Early into my career as a consultant and leadership coach, I found it quite difficult to charge my clients more for my services because I felt I ran a small operation that didn’t have the reputation and size of big consulting firms. As a result, I could not justify invoicing my clients larger amounts.
If you recently started a business, or maybe you’ve been running one for many years and are like me, you might be tempted to say, “Well, I run a small business with a few employees, I’m not all that big. There is no need to price my services or products so high”. These are the words that I used to convince myself to bill my clients less. As long as I was earning a salary equivalent to my previous role, that was fine by me.
But that all changed when I realised that companies were willing to pay more. My clients did not simply want to pay me to cover my expenses – they hired me to bring transformation to their organisations and that was not just a small expense to be salaried. I dedicated hours to turning around company environments, reconciling people to one another, causing people who wanted to leave their companies, to stay. I was bringing a great deal of value and that is what my clients were willing to pay for. Price was not the issue! Value was.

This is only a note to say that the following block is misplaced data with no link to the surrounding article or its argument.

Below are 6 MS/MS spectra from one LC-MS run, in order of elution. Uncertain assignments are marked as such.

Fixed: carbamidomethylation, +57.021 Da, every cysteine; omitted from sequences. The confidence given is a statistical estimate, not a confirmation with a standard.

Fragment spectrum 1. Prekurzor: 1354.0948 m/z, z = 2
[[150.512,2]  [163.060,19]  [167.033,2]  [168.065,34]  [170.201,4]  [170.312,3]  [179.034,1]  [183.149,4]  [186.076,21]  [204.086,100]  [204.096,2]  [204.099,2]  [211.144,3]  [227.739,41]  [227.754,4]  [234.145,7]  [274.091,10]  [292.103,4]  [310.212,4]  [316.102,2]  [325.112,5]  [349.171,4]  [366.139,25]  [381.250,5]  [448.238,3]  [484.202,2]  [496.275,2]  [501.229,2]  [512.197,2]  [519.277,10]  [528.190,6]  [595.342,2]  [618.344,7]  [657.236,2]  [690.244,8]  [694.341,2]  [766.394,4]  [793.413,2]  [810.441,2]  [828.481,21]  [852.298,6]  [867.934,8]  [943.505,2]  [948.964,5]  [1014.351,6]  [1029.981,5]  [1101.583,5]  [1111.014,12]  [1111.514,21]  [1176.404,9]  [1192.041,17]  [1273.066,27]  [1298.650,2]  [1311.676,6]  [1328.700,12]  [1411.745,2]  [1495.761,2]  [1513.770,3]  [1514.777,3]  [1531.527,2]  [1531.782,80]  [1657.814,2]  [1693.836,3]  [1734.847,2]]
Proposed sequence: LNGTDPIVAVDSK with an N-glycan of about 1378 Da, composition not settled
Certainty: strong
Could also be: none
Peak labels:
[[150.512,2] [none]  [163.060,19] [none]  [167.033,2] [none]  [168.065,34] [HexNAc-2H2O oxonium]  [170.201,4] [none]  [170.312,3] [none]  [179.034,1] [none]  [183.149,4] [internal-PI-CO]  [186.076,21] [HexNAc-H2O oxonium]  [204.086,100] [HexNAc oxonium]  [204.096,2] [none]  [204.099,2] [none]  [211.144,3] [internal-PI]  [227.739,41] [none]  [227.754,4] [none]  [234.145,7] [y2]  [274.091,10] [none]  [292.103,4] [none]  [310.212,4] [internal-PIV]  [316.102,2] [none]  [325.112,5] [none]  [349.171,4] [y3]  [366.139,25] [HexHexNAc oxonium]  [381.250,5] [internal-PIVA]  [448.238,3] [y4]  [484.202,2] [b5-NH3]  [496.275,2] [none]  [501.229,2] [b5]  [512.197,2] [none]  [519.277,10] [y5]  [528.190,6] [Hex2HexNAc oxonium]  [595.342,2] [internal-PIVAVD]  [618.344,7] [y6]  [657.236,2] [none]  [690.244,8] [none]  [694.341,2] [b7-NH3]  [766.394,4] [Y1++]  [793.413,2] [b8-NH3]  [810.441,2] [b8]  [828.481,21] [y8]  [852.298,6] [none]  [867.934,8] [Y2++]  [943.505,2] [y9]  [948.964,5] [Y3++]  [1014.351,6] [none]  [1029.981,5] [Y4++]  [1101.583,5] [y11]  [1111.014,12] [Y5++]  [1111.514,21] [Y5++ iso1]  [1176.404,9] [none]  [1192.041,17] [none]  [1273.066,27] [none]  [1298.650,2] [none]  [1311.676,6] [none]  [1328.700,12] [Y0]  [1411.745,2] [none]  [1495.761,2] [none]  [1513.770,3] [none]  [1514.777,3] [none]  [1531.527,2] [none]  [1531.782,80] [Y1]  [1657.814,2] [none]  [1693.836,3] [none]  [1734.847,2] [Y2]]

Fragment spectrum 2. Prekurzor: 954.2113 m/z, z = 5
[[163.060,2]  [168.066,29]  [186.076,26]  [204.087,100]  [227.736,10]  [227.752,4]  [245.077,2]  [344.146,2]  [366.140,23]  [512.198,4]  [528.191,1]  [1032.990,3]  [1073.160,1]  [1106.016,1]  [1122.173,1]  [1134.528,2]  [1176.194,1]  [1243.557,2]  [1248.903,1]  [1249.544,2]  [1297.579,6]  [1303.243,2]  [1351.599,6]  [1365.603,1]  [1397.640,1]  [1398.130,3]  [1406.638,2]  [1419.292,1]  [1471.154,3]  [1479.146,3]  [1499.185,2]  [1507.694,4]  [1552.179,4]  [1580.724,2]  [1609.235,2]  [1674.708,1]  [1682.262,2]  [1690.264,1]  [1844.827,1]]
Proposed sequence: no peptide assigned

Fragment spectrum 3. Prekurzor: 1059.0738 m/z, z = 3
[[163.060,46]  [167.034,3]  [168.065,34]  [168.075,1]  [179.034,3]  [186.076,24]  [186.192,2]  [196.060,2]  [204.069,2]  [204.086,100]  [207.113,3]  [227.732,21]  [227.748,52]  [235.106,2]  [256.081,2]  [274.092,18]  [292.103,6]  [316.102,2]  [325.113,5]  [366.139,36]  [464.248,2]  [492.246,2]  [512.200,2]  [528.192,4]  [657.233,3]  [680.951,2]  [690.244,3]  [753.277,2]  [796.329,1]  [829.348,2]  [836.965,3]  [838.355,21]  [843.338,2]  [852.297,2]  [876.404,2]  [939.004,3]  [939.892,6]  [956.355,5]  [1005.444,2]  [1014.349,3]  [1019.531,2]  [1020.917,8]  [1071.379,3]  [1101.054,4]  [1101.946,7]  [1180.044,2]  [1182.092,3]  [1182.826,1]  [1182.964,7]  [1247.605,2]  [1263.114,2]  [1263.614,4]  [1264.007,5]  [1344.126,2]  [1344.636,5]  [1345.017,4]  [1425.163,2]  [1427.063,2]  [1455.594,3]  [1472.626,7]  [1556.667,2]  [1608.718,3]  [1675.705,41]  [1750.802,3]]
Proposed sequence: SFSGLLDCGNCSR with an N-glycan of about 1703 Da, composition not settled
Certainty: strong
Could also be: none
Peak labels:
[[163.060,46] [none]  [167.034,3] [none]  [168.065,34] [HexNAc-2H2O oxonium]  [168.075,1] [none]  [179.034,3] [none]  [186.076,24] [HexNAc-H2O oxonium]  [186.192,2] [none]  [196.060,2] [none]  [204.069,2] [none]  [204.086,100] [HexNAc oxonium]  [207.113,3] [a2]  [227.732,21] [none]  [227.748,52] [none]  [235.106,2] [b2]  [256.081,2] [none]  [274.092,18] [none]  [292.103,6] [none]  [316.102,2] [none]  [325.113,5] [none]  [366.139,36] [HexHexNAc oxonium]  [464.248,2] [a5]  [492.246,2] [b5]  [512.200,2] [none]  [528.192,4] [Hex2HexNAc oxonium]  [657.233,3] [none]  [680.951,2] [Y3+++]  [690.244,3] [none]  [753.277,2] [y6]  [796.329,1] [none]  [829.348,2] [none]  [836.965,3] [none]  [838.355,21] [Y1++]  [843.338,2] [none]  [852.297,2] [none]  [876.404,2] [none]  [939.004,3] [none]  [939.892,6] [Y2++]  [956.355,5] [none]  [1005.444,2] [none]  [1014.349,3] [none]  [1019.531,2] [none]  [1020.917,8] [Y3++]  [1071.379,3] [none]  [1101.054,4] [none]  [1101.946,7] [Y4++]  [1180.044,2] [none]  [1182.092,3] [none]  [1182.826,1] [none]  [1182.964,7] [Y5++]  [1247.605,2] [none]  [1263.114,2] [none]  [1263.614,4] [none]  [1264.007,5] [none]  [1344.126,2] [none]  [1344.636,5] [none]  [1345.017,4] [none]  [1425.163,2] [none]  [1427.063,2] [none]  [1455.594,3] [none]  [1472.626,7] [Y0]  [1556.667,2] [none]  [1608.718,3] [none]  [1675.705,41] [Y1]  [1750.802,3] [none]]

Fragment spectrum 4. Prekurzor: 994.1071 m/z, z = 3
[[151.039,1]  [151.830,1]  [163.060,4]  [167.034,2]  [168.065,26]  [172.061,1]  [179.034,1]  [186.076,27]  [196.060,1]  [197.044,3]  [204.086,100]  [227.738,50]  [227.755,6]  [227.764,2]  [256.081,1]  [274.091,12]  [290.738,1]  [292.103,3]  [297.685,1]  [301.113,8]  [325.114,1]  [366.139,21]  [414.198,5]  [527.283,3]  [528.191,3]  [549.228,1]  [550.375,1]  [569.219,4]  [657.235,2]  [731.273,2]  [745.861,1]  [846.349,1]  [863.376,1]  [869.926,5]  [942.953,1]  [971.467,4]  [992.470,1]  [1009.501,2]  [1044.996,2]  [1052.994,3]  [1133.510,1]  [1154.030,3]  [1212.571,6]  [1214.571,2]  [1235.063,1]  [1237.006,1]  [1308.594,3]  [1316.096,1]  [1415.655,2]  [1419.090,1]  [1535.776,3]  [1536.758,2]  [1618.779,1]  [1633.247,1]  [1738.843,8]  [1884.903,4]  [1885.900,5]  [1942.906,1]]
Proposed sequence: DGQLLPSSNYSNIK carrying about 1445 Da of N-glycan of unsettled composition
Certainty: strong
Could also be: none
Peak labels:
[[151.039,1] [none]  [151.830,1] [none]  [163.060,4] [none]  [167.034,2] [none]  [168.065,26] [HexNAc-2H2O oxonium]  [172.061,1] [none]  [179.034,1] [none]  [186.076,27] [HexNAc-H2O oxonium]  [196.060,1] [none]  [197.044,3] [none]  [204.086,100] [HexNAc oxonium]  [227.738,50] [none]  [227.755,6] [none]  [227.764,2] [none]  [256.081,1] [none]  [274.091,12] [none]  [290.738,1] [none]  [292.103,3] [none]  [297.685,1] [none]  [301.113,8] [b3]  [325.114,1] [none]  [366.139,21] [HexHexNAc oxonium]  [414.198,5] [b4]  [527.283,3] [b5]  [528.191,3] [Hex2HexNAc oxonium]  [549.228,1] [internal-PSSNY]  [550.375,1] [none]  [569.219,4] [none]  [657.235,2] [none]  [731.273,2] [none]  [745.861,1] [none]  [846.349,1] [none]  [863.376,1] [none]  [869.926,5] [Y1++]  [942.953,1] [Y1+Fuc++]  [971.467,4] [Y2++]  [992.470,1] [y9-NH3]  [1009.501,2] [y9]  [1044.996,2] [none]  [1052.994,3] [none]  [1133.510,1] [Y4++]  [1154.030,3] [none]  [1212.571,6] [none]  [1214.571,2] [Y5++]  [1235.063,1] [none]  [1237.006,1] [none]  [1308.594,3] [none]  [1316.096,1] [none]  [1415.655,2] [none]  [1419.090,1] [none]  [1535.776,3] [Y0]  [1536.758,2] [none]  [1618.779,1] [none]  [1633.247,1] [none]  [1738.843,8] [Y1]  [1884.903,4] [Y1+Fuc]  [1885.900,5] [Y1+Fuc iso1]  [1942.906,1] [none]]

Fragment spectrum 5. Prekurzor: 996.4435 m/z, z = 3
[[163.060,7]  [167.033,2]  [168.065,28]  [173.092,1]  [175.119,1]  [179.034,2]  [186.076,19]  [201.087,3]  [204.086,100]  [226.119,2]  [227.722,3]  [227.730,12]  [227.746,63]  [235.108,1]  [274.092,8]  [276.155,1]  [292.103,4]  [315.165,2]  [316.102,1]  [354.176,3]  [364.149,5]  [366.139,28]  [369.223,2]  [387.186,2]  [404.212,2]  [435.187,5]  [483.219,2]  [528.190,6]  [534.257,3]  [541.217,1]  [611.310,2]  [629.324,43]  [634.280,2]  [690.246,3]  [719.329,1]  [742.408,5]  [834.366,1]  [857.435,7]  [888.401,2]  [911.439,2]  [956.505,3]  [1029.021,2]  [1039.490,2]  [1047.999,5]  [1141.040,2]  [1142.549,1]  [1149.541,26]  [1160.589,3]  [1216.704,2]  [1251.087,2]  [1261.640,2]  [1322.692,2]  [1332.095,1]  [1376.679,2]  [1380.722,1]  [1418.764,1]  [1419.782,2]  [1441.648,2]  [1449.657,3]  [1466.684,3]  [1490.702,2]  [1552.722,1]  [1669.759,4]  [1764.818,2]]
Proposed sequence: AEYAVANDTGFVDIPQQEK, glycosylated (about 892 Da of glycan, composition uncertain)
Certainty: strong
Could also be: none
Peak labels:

If you are unsure about how to price your services or product, I encourage you to determine what value you bring to your clients and use that as a starting point. And while there is a season for giving of yourself, and earning less than you would like, don’t spend years and years undervaluing your services or your products to the point that you undercut your own worth. After all, if your products and services are something that your clients truly need, they will certainly be willing to pay more and you might find that you are invoicing double or triple what you originally had in mind.